var codec = new Oss.DCodec.JsonCodec() { }; var reading = new SensorReading() { Message = MessageType.SensorReading, Value = 1.22 }; var readingMessage = codec.Encode(reading); ... var decoded = codec.Decode<SensorReading>(readingMessage);

Adding a schema (for data validation)

What if we communicate with a sensor of an older model, which sends us data that do not conform to our model? It would be helpful to check its messages beyond just JSON well-formedness, i.e. to understand if the message has the expected fields and types. We can do this kind of validation with a schema, which defines the data structure, the field types and value ranges. The DCodec uses a schema, which can be obtained at JSON2ASN from the same JSON that we already learned how to communicate with. This is an ASN.1 schema. ASN.1 is an international standard used by many companies in telecom, avionics, intelligent transportation systems, etc, basically anywhere where robustness and security are important.

Most likely we’ll need to modify the schema manually, a little bit. In this case by replacing the UTF8String with a different type - ENUMERATED.

Next, we compile our schema into a key (or DKey) using this schema key generator. DKey can be loaded and used to validate our data by the DCodec. Every time when the message is encoded or decoded, it can be checked against the schema (say, for a missing a field or an integer range) so the DCodec will notify us of the invalid data.

GeneratedSchema DEFINITIONS AUTOMATIC TAGS ::= BEGIN SensorConfiguration ::= SEQUENCE { message UTF8String, publishPeriod REAL }; SensorReading ::= SEQUENCE { message UTF8String, value REAL } END

GeneratedSchema DEFINITIONS AUTOMATIC TAGS ::= BEGIN MessageType ::= ENUMERATED { SensorReading, SensorConfiguration } SensorConfiguration ::= SEQUENCE { message MessageType, publishPeriod REAL } SensorReading ::= SEQUENCE { message MessageType, value REAL }

string schemaKey = @"Zb5qQllrUFR..."; // omitted the entire DKey here var schema = new Oss.DCodec.DSchema(schemaKey); var type = schema.FindType("GeneratedSchema.SensorReading"); try { var decoded = codec.Decode<SensorReading>(readingMessage, type); } catch (Exception ex) { // invalid message }

Extending our model

Now let’s say we need to add new field in the sensor reading. Using the DCodec and schema there will be no problem with compatibility between our already deployed sensors and our newer sensors.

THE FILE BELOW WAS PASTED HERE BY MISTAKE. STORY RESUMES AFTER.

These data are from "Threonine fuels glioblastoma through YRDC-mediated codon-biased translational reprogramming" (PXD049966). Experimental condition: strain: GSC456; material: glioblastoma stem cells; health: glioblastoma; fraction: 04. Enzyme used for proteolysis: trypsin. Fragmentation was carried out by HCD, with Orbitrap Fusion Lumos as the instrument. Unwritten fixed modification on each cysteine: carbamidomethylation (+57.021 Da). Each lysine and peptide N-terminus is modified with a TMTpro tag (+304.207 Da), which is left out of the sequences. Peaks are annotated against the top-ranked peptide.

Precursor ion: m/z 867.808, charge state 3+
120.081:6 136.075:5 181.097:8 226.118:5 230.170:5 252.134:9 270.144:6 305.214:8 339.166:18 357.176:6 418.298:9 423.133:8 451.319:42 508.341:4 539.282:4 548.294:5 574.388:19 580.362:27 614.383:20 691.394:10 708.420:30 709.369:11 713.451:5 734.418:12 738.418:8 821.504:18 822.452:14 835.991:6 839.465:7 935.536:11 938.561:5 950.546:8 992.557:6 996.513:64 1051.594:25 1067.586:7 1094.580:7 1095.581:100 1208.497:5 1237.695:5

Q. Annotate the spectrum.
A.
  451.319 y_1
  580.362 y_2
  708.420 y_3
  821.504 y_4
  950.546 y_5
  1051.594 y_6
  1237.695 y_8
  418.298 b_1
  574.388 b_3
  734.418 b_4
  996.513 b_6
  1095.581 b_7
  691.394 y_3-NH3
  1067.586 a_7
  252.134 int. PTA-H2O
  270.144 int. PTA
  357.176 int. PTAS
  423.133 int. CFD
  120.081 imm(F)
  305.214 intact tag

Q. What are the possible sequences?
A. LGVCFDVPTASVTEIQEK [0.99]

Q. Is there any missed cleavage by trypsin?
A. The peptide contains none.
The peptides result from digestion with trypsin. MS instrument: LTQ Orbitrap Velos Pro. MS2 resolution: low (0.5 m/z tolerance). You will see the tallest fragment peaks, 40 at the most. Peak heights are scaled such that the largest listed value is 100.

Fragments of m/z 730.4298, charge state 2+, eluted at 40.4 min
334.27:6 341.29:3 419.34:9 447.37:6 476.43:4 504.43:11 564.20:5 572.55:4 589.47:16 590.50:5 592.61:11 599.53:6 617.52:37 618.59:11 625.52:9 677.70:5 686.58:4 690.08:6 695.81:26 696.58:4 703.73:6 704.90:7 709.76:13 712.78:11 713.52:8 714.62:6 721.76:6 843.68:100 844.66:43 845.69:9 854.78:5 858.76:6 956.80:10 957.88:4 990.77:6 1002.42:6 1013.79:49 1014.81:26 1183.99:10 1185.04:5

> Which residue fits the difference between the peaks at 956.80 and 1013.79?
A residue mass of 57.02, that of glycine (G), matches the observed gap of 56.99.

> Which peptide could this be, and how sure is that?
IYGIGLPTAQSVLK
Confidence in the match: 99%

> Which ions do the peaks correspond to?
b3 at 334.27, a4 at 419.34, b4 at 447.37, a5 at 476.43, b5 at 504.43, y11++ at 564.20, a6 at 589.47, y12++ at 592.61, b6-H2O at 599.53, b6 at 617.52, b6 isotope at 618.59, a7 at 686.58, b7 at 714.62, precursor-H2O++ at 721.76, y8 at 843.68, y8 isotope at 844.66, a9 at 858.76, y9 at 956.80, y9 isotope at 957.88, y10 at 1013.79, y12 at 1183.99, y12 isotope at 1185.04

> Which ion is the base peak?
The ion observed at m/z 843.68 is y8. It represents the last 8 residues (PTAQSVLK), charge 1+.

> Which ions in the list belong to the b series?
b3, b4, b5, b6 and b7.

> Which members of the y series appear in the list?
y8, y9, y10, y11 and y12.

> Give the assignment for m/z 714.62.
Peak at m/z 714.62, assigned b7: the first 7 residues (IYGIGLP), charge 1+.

Devices that use the old schema will be able to decode the new messages (simply ignoring the parts that they do not understand) and vice versa.The DCodec can notify the app about any conflicts when there is a mismatch between the JSON, the schema and the bindings.This gives the DCodec great power in handling your communication with different versions of your devices and offers a flexible conflict resolution method by letting the app to choose whether to accept a message with deviations or not by responding to continue (DResponse.Continue) or to stop the decode process (DResponse.Break).

public enum MessageType { SensorReading = 0, SensorConfiguration = 1, SensorAlarm = 2 // added in v2 } public class SensorReading { public MessageType Message { get; set; } public double Value { get; set; } public int Timestamp { get; set; } // added in v2 } public class SensorConfiguration { public MessageType Message { get; set; } public double PublishPeriod { get; set; } } // added in v2 public class SensorAlarm { public enum AlarmCodes { hardwareFault, batteryLow, valueOutOfRange } public MessageType Message { get; set; } public AlarmCodes AlarmCode { get; set; } }

... try { var result = codec.DecodeDynamic(readingMessage, type, d => { if (d.Kind == DConflictKind.SchemaMissing) return DResponse.Continue; else return DResponse.Break; }); } catch { Console.WriteLine("Fatal conflict while decoding."); }